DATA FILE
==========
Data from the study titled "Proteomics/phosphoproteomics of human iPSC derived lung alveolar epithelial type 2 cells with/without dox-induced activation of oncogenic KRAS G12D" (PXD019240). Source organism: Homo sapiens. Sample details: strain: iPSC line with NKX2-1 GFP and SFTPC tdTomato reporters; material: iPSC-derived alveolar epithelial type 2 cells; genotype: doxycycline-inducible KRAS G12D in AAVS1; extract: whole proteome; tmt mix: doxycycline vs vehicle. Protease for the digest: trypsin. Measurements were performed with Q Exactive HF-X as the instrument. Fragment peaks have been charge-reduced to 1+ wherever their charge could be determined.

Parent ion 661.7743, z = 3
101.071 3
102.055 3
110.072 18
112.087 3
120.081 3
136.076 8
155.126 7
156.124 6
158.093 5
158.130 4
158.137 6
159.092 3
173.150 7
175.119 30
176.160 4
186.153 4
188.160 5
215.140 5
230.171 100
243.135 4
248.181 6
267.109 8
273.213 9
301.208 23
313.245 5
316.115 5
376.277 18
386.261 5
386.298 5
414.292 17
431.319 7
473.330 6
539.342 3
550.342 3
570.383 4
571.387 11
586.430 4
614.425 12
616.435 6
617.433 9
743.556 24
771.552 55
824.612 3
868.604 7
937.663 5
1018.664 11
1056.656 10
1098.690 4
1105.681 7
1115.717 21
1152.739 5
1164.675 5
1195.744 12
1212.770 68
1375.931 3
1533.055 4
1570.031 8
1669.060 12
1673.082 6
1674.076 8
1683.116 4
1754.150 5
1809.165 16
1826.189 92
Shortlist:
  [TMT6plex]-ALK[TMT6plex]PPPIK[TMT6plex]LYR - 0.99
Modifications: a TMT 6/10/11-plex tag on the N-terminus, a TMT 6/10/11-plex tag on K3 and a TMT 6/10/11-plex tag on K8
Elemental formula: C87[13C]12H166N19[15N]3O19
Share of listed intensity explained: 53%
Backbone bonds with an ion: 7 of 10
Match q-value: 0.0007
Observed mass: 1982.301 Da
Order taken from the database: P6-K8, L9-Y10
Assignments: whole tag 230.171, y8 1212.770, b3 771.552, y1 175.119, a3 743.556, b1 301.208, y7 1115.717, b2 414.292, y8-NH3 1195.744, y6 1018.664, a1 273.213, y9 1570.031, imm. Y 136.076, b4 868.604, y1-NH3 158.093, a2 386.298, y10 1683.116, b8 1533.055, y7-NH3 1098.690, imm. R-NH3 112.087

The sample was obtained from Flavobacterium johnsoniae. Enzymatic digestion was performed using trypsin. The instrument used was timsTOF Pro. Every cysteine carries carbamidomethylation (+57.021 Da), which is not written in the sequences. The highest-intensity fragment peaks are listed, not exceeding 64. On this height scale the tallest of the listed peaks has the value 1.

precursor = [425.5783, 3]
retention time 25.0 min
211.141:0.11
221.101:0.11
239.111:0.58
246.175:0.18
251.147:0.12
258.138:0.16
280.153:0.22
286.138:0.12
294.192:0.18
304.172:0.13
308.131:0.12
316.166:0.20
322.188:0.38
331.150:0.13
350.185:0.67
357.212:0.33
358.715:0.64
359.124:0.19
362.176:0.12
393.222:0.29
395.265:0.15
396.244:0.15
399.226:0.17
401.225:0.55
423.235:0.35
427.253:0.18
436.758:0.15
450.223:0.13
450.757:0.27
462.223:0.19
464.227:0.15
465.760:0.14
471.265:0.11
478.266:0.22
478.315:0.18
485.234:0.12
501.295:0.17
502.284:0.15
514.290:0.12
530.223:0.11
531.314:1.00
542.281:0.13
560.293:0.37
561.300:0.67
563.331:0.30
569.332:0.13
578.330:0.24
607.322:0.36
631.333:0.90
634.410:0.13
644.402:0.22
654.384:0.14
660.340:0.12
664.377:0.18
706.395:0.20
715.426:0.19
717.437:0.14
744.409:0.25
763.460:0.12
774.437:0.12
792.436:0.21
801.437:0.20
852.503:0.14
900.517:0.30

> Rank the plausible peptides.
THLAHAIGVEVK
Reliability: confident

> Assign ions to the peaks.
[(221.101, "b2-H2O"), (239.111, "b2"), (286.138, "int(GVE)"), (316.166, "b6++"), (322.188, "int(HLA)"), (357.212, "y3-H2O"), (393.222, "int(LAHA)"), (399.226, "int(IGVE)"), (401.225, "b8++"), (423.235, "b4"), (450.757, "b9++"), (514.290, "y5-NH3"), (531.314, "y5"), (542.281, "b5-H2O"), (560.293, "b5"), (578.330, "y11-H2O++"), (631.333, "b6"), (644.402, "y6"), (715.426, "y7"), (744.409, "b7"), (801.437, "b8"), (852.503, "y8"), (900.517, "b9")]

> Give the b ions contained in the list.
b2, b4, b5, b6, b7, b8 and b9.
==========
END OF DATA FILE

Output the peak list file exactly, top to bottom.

Data from the study titled "Proteomics/phosphoproteomics of human iPSC derived lung alveolar epithelial type 2 cells with/without dox-induced activation of oncogenic KRAS G12D" (PXD019240). Source organism: Homo sapiens. Sample details: strain: iPSC line with NKX2-1 GFP and SFTPC tdTomato reporters; material: iPSC-derived alveolar epithelial type 2 cells; genotype: doxycycline-inducible KRAS G12D in AAVS1; extract: whole proteome; tmt mix: doxycycline vs vehicle. Protease for the digest: trypsin. Measurements were performed with Q Exactive HF-X as the instrument. Fragment peaks have been charge-reduced to 1+ wherever their charge could be determined.

Parent ion 661.7743, z = 3
101.071 3
102.055 3
110.072 18
112.087 3
120.081 3
136.076 8
155.126 7
156.124 6
158.093 5
158.130 4
158.137 6
159.092 3
173.150 7
175.119 30
176.160 4
186.153 4
188.160 5
215.140 5
230.171 100
243.135 4
248.181 6
267.109 8
273.213 9
301.208 23
313.245 5
316.115 5
376.277 18
386.261 5
386.298 5
414.292 17
431.319 7
473.330 6
539.342 3
550.342 3
570.383 4
571.387 11
586.430 4
614.425 12
616.435 6
617.433 9
743.556 24
771.552 55
824.612 3
868.604 7
937.663 5
1018.664 11
1056.656 10
1098.690 4
1105.681 7
1115.717 21
1152.739 5
1164.675 5
1195.744 12
1212.770 68
1375.931 3
1533.055 4
1570.031 8
1669.060 12
1673.082 6
1674.076 8
1683.116 4
1754.150 5
1809.165 16
1826.189 92
Shortlist:
  [TMT6plex]-ALK[TMT6plex]PPPIK[TMT6plex]LYR - 0.99
Modifications: a TMT 6/10/11-plex tag on the N-terminus, a TMT 6/10/11-plex tag on K3 and a TMT 6/10/11-plex tag on K8
Elemental formula: C87[13C]12H166N19[15N]3O19
Share of listed intensity explained: 53%
Backbone bonds with an ion: 7 of 10
Match q-value: 0.0007
Observed mass: 1982.301 Da
Order taken from the database: P6-K8, L9-Y10
Assignments: whole tag 230.171, y8 1212.770, b3 771.552, y1 175.119, a3 743.556, b1 301.208, y7 1115.717, b2 414.292, y8-NH3 1195.744, y6 1018.664, a1 273.213, y9 1570.031, imm. Y 136.076, b4 868.604, y1-NH3 158.093, a2 386.298, y10 1683.116, b8 1533.055, y7-NH3 1098.690, imm. R-NH3 112.087

The sample was obtained from Flavobacterium johnsoniae. Enzymatic digestion was performed using trypsin. The instrument used was timsTOF Pro. Every cysteine carries carbamidomethylation (+57.021 Da), which is not written in the sequences. The highest-intensity fragment peaks are listed, not exceeding 64. On this height scale the tallest of the listed peaks has the value 1.

precursor = [425.5783, 3]
retention time 25.0 min
211.141:0.11
221.101:0.11
239.111:0.58
246.175:0.18
251.147:0.12
258.138:0.16
280.153:0.22
286.138:0.12
294.192:0.18
304.172:0.13
308.131:0.12
316.166:0.20
322.188:0.38
331.150:0.13
350.185:0.67
357.212:0.33
358.715:0.64
359.124:0.19
362.176:0.12
393.222:0.29
395.265:0.15
396.244:0.15
399.226:0.17
401.225:0.55
423.235:0.35
427.253:0.18
436.758:0.15
450.223:0.13
450.757:0.27
462.223:0.19
464.227:0.15
465.760:0.14
471.265:0.11
478.266:0.22
478.315:0.18
485.234:0.12
501.295:0.17
502.284:0.15
514.290:0.12
530.223:0.11
531.314:1.00
542.281:0.13
560.293:0.37
561.300:0.67
563.331:0.30
569.332:0.13
578.330:0.24
607.322:0.36
631.333:0.90
634.410:0.13
644.402:0.22
654.384:0.14
660.340:0.12
664.377:0.18
706.395:0.20
715.426:0.19
717.437:0.14
744.409:0.25
763.460:0.12
774.437:0.12
792.436:0.21
801.437:0.20
852.503:0.14
900.517:0.30

> Rank the plausible peptides.
THLAHAIGVEVK
Reliability: confident

> Assign ions to the peaks.
[(221.101, "b2-H2O"), (239.111, "b2"), (286.138, "int(GVE)"), (316.166, "b6++"), (322.188, "int(HLA)"), (357.212, "y3-H2O"), (393.222, "int(LAHA)"), (399.226, "int(IGVE)"), (401.225, "b8++"), (423.235, "b4"), (450.757, "b9++"), (514.290, "y5-NH3"), (531.314, "y5"), (542.281, "b5-H2O"), (560.293, "b5"), (578.330, "y11-H2O++"), (631.333, "b6"), (644.402, "y6"), (715.426, "y7"), (744.409, "b7"), (801.437, "b8"), (852.503, "y8"), (900.517, "b9")]

> Give the b ions contained in the list.
b2, b4, b5, b6, b7, b8 and b9.